“Could someone translate at least some parts of the interview?” – “I need to retake my German classes.” – “It’s a pity for the fans who don’t speak German because the program seems to have been very interesting!” – “These translations on youtube do not come close to being accurate. We should demand better. The alternative is to learn German and it is not an easy language to learn.” – “Now if I only understood German! But it’s always good to to see him happy.” – “I would appreciate very much if someone could make an English translation please. It’s a pity to hear his voice and not understand a single word.” – “Start learning Deutsch, guys!”

All at once, those of us who are at home in the German language feel especially privileged.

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Note to the reader: It was this sense of privilege that initially prompted me to translate Vera’s interview for the English-speaking world of fans. But where to place such a large amount of text? Obviously Twitter, Facebook and YouTube were out of the question, but my dormant travel blog offered a suitable publishing platform and quite unexpectedly became a kind of crossover project with this series of articles that followed.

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David Garrett’s Style and Image

An attempted Analysis of a Musical Phenomenon – Part 6

There are not many questions Google has no answer to, but “Who styled David Garrett?” is one of them. That answer escapes search engines, but I shall hazard a guess and propose that the name of his stylist must be New York.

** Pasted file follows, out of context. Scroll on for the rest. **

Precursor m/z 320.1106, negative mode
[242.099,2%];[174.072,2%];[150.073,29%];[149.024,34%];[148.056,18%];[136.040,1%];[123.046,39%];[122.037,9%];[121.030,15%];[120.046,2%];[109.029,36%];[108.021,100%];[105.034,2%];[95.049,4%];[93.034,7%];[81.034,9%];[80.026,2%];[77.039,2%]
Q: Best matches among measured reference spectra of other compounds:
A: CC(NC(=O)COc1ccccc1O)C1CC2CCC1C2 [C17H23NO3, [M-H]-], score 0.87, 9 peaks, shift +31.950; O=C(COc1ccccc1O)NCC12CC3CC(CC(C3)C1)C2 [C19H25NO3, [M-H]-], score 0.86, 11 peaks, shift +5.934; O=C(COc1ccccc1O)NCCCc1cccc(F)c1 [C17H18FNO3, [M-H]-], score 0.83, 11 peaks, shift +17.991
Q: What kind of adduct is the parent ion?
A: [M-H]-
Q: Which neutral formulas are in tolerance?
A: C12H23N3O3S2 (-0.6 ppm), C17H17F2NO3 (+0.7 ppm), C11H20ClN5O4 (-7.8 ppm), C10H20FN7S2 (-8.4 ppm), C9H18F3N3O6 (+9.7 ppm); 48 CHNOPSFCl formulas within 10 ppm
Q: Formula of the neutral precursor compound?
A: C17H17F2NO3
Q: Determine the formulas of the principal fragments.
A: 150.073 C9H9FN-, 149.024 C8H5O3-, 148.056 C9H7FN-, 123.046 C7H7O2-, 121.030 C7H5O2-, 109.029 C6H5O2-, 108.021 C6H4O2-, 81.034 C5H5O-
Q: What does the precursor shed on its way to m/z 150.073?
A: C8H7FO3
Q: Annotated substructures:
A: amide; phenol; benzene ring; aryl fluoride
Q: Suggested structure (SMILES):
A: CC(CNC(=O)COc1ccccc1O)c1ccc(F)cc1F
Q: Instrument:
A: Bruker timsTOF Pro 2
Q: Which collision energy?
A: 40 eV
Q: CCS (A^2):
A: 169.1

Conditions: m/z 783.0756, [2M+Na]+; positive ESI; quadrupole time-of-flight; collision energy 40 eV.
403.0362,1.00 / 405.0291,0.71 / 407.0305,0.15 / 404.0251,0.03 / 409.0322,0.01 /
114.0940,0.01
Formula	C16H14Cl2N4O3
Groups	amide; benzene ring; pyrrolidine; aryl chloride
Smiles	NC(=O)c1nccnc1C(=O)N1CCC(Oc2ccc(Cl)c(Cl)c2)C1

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Don’t forget that David Garrett was a boy who spent his teenage years in starched shirts, corduroy trousers and peculiar concert frocks. Home-schooled, he grew up surrounded by adults. Connoisseurs of classical music were the audiences he performed to as a child, two or even three generations removed from his own. Naturally, grown-up standards ruled David’s personal style as well as his musical repertoire. He never got to choose his pieces, nor his clothes. All this was done for him by parents with the best of intentions. And David played beautifully, looked innocent, well-mannered and well cared-for, but was not what anyone would have regarded as cool.And then this youngster, who never even owned a pair of jeans, comes to New York – the Capital of Cool, the epicentre of style, where personal attire is a matter of intense study, a way of life as well as an art form. Young David has come to this city to find himself; and find himself he does. In doing so, he also finds his personal style. It must have happened gradually, by assimilation rather than design, and to discover this new world of stylish clothing and accessories must have been exciting, liberating and rewarding in equal measure.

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In those early New York days, David Garrett’s brief sideline as a fashion model must have been helpful to him, and not just financially, for it surely gave him a welcome opportunity to pick any items he liked from the clothes he was photographed in. We may well imagine that there were delighted stylists at those shoots, eager to advise him. Come to think of it: Isn’t it surprising that the fashion industry let him slip through her painted claws? … But anyhow, David develops his style, goes blond and becomes a New York City Boy.At the same time, and as if on a parallel track, an accelerated widening of David’s musical horizon is taking place. According to his own words he did not own a single pop or rock CD in his teenage years. Now there is a whole new universe of music to discover. This must have been thrilling for someone with his musical sensibility and experience, and it may have meant a lot more to him than to most of us.